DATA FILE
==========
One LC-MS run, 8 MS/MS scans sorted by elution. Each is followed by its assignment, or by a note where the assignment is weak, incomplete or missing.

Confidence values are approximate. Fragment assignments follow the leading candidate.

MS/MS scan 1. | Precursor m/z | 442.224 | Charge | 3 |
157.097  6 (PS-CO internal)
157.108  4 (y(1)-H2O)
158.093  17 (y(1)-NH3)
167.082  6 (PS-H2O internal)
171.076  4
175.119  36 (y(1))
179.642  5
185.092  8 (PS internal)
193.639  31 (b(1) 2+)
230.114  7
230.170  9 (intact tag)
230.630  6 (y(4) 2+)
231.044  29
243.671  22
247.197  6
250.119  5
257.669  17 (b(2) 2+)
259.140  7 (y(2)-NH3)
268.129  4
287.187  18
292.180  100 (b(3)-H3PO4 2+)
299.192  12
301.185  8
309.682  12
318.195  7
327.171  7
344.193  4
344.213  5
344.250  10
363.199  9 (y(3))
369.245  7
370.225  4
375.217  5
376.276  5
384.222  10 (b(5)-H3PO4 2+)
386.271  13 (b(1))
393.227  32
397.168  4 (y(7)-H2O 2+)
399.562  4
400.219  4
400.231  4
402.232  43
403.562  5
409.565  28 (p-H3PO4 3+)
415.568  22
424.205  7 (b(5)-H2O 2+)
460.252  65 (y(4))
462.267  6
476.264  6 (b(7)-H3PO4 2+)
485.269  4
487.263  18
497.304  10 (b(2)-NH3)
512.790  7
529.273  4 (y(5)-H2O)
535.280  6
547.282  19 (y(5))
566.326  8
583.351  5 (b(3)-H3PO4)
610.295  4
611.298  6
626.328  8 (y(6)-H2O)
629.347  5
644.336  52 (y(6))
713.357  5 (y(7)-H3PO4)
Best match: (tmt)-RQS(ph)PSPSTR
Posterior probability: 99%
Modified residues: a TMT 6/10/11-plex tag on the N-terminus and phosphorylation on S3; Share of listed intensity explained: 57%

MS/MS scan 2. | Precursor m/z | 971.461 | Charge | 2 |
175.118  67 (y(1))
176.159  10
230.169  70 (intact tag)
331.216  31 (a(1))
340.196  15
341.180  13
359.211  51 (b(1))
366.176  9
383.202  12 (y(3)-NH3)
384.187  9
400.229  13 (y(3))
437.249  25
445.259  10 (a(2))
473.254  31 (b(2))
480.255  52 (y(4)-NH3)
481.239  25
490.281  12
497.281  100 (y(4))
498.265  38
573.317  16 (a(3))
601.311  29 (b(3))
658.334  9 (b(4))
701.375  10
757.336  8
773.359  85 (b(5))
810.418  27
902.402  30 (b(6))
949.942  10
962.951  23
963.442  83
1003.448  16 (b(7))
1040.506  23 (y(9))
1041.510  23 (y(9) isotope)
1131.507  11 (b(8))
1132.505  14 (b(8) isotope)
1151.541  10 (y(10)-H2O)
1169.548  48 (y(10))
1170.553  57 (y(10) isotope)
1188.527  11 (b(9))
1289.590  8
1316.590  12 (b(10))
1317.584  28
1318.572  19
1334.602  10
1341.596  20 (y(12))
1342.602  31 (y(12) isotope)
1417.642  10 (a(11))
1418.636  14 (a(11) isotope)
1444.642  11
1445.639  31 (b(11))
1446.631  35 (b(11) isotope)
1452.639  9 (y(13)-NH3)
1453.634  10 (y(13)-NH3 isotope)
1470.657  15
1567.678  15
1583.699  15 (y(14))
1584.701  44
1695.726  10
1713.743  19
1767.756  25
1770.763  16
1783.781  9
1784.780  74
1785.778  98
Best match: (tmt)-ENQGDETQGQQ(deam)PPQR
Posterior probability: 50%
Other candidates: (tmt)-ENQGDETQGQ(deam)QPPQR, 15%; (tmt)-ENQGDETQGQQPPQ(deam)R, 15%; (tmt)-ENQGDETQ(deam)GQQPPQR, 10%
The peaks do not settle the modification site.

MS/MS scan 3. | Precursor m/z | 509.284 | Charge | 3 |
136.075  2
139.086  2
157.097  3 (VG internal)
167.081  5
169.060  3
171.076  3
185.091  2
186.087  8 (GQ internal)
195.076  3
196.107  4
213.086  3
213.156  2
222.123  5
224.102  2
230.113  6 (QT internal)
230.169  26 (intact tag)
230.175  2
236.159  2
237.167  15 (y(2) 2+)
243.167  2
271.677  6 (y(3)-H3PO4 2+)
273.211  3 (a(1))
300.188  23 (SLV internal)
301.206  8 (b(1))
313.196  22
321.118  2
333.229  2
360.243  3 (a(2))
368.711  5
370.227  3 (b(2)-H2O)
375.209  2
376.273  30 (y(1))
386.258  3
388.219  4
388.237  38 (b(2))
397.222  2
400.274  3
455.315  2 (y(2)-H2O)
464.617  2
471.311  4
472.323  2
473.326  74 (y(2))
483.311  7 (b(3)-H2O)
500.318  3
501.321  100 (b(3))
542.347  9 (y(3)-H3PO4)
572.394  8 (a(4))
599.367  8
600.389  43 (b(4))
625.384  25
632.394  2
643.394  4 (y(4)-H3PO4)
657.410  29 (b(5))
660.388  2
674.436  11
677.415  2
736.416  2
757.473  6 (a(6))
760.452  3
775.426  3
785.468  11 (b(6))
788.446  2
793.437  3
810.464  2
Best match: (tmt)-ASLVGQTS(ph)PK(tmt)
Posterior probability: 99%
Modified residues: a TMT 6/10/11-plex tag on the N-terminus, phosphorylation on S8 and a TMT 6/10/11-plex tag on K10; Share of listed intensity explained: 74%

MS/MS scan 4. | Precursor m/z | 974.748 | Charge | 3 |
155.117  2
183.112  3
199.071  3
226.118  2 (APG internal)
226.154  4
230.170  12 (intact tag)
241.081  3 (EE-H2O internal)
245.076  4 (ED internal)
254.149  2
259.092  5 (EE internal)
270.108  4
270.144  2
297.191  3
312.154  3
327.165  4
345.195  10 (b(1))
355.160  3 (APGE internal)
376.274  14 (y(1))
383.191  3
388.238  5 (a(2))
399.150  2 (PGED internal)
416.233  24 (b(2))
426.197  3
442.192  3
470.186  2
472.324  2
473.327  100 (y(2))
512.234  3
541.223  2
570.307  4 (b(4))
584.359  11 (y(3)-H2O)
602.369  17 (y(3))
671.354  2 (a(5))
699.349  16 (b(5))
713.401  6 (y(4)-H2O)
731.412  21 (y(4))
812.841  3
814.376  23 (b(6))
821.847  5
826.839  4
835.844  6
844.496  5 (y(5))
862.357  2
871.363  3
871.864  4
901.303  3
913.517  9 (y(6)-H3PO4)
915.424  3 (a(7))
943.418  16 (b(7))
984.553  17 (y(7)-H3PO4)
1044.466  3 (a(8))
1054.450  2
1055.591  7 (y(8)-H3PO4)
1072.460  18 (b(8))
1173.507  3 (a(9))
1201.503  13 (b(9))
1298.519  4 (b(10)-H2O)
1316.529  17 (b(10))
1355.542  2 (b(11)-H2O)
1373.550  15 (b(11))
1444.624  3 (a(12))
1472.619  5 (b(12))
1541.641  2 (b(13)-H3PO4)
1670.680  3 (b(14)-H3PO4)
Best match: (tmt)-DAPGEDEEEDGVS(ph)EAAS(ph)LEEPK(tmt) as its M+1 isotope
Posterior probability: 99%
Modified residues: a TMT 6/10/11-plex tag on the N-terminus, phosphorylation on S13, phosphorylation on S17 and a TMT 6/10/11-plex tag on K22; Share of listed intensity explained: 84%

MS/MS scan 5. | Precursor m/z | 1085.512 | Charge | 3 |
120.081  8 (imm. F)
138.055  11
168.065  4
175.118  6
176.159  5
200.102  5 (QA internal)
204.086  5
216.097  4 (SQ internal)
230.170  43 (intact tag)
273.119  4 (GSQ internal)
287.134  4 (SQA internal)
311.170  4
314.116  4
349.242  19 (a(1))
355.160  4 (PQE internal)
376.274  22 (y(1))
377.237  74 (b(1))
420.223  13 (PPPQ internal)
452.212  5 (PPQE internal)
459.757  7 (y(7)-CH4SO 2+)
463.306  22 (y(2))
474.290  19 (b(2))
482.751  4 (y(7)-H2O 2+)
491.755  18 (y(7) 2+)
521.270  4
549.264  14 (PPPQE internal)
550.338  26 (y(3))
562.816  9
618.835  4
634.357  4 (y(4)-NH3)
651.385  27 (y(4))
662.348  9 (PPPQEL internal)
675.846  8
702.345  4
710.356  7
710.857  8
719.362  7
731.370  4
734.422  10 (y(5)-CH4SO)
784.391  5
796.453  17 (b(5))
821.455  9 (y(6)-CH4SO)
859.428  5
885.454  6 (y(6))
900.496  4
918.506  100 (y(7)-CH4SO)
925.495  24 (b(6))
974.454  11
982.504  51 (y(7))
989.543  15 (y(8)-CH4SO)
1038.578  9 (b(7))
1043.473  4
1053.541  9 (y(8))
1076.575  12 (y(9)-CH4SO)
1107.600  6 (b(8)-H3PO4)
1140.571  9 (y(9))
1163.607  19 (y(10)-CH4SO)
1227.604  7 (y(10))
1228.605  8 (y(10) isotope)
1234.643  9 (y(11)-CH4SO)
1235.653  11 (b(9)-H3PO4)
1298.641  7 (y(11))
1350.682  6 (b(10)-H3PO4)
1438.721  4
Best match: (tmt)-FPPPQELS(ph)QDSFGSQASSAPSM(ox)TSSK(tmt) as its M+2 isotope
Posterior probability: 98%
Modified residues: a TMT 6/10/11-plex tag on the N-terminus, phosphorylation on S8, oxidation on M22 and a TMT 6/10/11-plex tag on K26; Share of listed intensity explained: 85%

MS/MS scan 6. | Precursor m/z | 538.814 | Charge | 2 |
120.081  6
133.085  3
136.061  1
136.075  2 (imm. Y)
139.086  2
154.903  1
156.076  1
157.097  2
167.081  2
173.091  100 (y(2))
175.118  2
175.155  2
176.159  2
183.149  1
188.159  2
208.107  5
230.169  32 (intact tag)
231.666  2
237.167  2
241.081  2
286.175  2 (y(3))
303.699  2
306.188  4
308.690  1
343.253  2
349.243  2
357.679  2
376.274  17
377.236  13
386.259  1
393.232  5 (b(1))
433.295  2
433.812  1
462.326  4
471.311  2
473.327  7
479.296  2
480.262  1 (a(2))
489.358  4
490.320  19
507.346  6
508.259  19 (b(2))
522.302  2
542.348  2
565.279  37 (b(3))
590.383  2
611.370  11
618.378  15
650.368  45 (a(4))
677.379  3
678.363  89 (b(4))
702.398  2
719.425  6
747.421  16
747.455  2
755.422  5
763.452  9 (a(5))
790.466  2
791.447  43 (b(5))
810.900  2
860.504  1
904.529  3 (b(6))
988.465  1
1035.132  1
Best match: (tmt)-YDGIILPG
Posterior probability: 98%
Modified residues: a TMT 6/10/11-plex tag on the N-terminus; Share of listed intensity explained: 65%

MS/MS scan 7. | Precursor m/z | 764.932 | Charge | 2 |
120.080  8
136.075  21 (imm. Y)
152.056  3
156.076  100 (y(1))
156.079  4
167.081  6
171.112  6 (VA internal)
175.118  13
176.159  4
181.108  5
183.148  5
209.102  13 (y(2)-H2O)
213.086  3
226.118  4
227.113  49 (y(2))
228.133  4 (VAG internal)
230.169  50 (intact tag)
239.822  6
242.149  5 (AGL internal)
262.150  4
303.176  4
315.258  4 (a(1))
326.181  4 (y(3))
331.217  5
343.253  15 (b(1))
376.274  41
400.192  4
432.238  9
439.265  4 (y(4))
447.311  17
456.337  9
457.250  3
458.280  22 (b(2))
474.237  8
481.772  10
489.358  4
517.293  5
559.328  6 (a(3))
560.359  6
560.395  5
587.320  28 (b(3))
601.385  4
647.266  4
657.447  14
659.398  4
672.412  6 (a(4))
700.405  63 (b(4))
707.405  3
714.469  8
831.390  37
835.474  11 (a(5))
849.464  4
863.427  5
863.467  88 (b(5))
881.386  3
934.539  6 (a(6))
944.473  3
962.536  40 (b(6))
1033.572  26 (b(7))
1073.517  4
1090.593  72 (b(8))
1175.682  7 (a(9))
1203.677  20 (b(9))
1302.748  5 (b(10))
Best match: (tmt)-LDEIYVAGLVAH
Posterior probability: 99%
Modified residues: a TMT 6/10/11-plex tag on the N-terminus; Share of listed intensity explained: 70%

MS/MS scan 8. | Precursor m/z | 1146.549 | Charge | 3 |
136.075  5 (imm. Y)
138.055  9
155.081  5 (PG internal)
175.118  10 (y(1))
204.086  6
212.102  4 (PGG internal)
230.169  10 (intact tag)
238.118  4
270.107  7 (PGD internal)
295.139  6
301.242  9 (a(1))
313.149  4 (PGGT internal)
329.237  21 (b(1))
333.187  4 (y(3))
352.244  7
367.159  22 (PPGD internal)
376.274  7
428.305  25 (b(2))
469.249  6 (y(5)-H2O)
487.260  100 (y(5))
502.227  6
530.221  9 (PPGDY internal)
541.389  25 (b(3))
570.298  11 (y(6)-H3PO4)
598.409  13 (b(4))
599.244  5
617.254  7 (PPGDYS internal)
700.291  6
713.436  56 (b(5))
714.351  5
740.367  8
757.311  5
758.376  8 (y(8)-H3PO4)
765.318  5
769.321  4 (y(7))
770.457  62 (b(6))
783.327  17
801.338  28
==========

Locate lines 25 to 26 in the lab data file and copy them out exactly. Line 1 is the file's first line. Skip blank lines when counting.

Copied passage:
299.192  12
301.185  8